However, your focus if I understand it is that there is absolutely no correlation between stock changes and price. So for you, price can rise and fall completely free of stock changes. My response: I would not dismiss such a view outright. I too have seen the poor correlation between stocks and price throughout the last decade. Moreover, I have also witnessed the increasingly irrelevancy of stocks at Cushing, OK as a determinant of price.

    If I understand you correctly, you have no problem whatsoever with the currently high level of stocks at Cushing, OK (and in total US) with the current high prices of oil. Because, your thesis is that the two have nothing to do with each other. Well, I might tend to agree with that but for a different reason: US inventories are no longer a determinant of price.

    It would be helpful if you would use terms like Spare Capacity and Recoverable Reserves, in your other remarks. I have to guess this is what you mean, but I’m not sure. As far as I can tell, you think Recoverable Reserves are what matters to price. Or perhaps you means Spare Capacity. Again, I’m not sure. However, just on this point alone, I have written several times about Hotelling’s views on reserves, cost of extraction, and the reinvestment prospects of pulling Oil out of the ground–as a better determinant of price.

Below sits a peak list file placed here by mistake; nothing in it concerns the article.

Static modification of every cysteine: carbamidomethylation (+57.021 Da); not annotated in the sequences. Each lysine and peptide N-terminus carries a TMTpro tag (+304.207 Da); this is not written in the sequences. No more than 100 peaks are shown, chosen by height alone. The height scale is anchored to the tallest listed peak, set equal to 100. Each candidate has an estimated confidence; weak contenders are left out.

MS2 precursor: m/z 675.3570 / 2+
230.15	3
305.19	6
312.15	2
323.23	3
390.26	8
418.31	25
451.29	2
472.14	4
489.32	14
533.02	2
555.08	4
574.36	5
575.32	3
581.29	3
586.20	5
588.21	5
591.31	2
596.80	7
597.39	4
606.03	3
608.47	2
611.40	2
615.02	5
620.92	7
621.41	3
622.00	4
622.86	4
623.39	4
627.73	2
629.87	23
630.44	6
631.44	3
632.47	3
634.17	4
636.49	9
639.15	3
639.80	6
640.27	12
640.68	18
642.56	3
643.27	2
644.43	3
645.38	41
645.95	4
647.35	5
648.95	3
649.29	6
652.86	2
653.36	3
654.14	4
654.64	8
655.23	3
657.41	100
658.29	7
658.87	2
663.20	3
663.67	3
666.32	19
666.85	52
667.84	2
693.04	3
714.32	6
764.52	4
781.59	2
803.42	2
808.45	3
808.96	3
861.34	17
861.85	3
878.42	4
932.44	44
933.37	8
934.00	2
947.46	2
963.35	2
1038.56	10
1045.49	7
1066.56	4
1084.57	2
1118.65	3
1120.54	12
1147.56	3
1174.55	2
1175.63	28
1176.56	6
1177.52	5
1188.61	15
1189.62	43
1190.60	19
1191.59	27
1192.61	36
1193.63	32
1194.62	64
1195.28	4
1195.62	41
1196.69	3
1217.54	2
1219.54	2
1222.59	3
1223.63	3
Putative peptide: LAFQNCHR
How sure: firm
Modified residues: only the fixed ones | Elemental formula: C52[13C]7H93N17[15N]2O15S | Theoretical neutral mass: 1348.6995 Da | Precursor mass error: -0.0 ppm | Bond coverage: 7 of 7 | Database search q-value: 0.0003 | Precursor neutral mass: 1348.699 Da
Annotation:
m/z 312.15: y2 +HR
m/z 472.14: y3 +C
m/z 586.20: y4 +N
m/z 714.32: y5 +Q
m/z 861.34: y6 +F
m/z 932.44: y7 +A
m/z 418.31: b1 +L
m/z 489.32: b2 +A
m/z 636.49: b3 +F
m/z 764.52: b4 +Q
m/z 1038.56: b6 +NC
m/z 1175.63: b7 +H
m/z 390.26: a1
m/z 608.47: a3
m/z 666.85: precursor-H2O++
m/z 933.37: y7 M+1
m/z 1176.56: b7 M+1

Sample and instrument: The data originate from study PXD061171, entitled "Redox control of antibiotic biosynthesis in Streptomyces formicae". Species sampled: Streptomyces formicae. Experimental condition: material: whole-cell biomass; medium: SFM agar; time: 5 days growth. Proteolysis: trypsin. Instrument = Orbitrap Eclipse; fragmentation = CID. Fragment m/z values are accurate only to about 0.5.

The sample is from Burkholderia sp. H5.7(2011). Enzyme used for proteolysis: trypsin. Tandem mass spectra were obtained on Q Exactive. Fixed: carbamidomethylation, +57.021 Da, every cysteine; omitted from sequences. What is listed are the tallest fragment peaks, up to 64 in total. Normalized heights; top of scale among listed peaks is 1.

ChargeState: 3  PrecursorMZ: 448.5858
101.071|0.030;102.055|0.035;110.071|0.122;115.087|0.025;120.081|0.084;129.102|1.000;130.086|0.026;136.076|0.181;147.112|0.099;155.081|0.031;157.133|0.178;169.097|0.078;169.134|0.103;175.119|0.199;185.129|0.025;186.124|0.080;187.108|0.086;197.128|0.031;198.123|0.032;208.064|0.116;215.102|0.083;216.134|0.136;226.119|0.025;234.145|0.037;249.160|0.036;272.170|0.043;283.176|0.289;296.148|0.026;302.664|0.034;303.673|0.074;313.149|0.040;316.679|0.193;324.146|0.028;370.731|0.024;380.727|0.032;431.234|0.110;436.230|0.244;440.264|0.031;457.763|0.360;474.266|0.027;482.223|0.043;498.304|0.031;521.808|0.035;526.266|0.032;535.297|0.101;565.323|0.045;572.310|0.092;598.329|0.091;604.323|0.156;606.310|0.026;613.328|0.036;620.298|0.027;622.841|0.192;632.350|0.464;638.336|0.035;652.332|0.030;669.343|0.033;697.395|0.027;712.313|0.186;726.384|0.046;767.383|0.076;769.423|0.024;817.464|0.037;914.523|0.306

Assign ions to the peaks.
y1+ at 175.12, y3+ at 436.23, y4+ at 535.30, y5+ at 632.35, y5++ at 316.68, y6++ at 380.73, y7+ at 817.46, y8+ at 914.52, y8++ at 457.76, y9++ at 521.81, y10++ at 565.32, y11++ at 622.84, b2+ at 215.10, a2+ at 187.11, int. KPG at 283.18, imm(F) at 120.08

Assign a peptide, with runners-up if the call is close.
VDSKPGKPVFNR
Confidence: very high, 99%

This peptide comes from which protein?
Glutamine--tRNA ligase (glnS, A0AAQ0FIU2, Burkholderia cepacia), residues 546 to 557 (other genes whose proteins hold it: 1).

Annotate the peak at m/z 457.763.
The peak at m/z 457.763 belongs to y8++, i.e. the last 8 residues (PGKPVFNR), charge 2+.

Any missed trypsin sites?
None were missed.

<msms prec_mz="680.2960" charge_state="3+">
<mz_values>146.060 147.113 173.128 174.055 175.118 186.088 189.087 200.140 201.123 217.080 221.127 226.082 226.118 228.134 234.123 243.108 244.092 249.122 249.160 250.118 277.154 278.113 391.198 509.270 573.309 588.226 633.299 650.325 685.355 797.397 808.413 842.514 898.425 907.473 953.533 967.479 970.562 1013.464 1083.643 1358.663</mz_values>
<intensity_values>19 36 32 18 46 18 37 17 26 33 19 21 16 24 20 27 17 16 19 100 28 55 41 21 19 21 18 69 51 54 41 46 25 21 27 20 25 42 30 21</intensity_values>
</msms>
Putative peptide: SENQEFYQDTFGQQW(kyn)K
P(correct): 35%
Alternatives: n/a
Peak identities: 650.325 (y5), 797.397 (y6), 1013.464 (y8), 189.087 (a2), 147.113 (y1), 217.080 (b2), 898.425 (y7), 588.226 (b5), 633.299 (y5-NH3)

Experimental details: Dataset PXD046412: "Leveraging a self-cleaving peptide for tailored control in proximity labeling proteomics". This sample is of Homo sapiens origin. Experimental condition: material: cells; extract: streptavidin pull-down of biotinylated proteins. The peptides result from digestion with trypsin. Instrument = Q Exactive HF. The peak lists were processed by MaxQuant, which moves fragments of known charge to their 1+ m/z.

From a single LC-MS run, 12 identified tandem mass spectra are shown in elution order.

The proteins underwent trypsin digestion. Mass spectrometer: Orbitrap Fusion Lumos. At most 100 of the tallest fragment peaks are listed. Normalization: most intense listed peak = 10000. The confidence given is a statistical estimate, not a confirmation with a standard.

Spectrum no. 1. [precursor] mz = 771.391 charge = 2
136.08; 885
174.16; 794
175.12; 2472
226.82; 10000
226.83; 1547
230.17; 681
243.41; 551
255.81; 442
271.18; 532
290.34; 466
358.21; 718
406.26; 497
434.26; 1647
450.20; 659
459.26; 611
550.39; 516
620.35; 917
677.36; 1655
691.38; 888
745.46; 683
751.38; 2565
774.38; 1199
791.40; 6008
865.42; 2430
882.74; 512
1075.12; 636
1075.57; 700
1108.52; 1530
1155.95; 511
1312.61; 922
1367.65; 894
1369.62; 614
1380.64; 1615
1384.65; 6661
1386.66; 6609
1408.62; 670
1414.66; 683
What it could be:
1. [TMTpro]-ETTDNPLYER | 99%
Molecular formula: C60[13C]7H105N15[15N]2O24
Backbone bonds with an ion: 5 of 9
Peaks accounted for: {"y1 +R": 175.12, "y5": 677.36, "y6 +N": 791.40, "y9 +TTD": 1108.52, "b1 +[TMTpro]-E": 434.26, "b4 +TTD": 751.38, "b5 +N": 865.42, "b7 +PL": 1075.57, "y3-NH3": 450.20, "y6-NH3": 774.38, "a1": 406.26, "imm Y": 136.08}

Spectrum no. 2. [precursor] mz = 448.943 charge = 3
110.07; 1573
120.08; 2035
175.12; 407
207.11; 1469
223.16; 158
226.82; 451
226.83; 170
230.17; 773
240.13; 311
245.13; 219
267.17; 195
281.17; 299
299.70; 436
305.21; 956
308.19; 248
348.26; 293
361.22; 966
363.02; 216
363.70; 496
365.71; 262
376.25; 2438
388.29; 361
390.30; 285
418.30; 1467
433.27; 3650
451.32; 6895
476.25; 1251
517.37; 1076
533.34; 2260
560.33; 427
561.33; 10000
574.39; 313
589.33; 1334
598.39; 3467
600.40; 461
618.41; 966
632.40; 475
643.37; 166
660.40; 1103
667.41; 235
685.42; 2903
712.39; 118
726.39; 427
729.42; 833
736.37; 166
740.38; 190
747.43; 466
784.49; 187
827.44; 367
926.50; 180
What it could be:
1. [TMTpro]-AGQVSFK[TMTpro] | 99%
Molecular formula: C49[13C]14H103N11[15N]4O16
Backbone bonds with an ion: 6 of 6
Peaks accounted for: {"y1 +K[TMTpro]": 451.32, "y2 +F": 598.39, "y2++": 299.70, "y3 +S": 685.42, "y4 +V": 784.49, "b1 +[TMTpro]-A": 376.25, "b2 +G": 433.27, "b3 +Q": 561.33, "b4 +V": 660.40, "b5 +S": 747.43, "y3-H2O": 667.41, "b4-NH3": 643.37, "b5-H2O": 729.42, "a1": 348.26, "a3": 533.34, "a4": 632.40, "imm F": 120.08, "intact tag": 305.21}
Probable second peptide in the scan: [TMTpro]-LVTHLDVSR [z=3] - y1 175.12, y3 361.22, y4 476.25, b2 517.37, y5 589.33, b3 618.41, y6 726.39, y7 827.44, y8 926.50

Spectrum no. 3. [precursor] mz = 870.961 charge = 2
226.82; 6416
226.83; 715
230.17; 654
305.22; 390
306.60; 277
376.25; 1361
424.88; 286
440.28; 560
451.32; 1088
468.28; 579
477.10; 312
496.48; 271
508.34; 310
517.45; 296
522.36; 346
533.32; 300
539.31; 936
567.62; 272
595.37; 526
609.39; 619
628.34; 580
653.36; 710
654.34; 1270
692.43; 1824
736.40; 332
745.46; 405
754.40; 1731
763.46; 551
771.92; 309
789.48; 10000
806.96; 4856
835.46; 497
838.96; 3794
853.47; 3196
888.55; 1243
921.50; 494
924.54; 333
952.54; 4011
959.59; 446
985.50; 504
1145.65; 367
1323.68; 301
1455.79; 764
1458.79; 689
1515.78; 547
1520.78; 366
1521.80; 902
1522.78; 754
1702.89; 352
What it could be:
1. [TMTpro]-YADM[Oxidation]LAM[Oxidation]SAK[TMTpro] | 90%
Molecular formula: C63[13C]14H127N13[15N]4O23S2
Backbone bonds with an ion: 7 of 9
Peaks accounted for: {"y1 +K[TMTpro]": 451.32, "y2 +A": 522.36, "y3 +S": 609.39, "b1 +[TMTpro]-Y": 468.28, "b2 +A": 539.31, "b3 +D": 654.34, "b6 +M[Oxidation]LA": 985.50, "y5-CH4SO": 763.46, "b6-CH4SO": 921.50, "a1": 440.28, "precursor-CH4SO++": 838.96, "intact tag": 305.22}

Back to the themes in this post: many predicted in 2009 that stock draws globally would appear quickly should demand return, as production would be slower to respond. If you look at the detail of OECD stock draws you will find that is exactly what happened. Also, while it’s true that OECD stock changes can’t account for global stock changes completely, the ferocity of stock draws in the OECD the past 9-12 months I think are clearly one factor driving price. (I know, you disagree).

    There is an irony here which I mentioned in my update: I frankly detest the accounting of Liquids, and in nearly all my work I try to work only with Crude Oil. However, given that 2010 saw the largest ever disparity between BP’s accounting for Consumption vs Production of Liquids I am probing further here and I don’t see that the difference can merely be accounted for via Biofuels, for example. I’ve concluded this will merit an updated, second post but again–based on my observations of global stock draws for the past two years, the primary direction implied in BP’s numbers, imo, stands.